The Trucking Industry: Carrying the Weight of Overconsumption

My summers during high school were spent in a warehouse of a small local trucking company. My final summer there, I worked in the office and as the front desk person. This meant that I got to experience how much work goes in to processing orders, filling orders, loading them on the truck, and ensuring that the drivers departed with the correct freight. I also know what it is like when someone calls for a rush order, and we all have to scramble to fill it because the customer is willing to pay extra to get the order sooner. My mom still works in the trucking industry and recently shared with me that the trucking industry I knew has become far messier than I ever could have imagined. What used to be an occasional rush order from a customer, has turned in to an everyday occurrence. Orders are coming in faster than they can be filled. There are not enough drivers and trucks to meet the demands of all of the customers. The ports cannot process the amount of containers coming in everyday, which causes backups and even more rush orders. She shared this article with me that I have chosen to write about.

While this article touches on many different aspects that are contributing to the crises in the trucking industry, I think it relates to the concepts we learned in class about overconsumption. We live in a world of Amazon Prime and two day shipping. I know I am guilty of ordering things online that I could easily get in store, even from a local business, because online is just convenient. It shows up two days later on my doorstep and saves me from having to leave my house. The issue is that this has become so integrated in our society, that many of us don’t think twice before putting items in our virtual shopping carts. We do not stop to consider how far those items will have to travel and how much work will go in to ensuring that that new bracelet that was two dollars arrives at your doorstep two days later. So, not only does online shopping allow us to consume even more products because they are available at the touch of a button, it allows us to do so without considering the carbon footprint of those individual products. The article mentions the company HelloFresh. This is a company that ships fresh meals right to your front porch. This means that someone has to receive the order, another person has to fill the order, another person loads the order on to a container, a driver transports that box to a local post office, it is sorted, and then is loaded up onto another vehicle so that it can go out for delivery. All of that work and transportation for one families dinner. This dinner arrives in a large box full of bubble wrap and insulation to keep all of the ingredients fresh. Companies like these are becoming more and more popular. It is so easy in our society to just have everything delivered to us. This means that the transportation industry will continue to face these issues. More and more orders are going to continue to flood in and companies and drivers will struggle even more to meet this demand. Throughout our conversation, my mom just kept repeating that it was such a big problem, and that nobody knows it. The customer only knows whether or not their package arrived on time. While we learn in our class that we need to reduce individual consumption, it is becoming easier and easier to consume more, and that is something we are soon all going to experience the consequences of that consumption.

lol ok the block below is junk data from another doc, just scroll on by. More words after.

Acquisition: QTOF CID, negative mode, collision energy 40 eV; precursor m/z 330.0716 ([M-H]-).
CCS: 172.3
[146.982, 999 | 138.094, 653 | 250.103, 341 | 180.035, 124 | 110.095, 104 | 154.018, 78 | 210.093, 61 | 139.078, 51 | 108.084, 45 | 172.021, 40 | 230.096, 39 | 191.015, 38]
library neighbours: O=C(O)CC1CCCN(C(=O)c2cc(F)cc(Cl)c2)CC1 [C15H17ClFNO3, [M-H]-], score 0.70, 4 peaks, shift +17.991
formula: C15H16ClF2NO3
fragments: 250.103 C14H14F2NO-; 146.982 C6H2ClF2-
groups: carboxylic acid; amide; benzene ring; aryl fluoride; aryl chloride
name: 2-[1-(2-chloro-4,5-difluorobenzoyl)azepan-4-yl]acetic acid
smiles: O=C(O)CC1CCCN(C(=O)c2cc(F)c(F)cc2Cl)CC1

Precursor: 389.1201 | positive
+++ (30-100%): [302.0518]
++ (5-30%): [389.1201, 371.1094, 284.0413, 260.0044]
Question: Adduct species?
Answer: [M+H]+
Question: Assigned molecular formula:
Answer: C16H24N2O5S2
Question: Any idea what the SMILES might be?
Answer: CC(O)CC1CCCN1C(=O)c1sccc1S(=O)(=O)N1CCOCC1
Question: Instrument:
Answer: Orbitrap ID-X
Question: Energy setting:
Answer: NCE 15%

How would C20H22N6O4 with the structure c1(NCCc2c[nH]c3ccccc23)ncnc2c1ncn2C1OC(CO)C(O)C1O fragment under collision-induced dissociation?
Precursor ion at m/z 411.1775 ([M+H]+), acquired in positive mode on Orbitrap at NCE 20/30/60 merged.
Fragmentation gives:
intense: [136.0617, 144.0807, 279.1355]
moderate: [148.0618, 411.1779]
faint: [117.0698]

One thought on “The Trucking Industry: Carrying the Weight of Overconsumption

  1. Fantastic article, Bri! I loved how you brought your experience and thoughts to this piece both as an employee in the industry and as a consumer.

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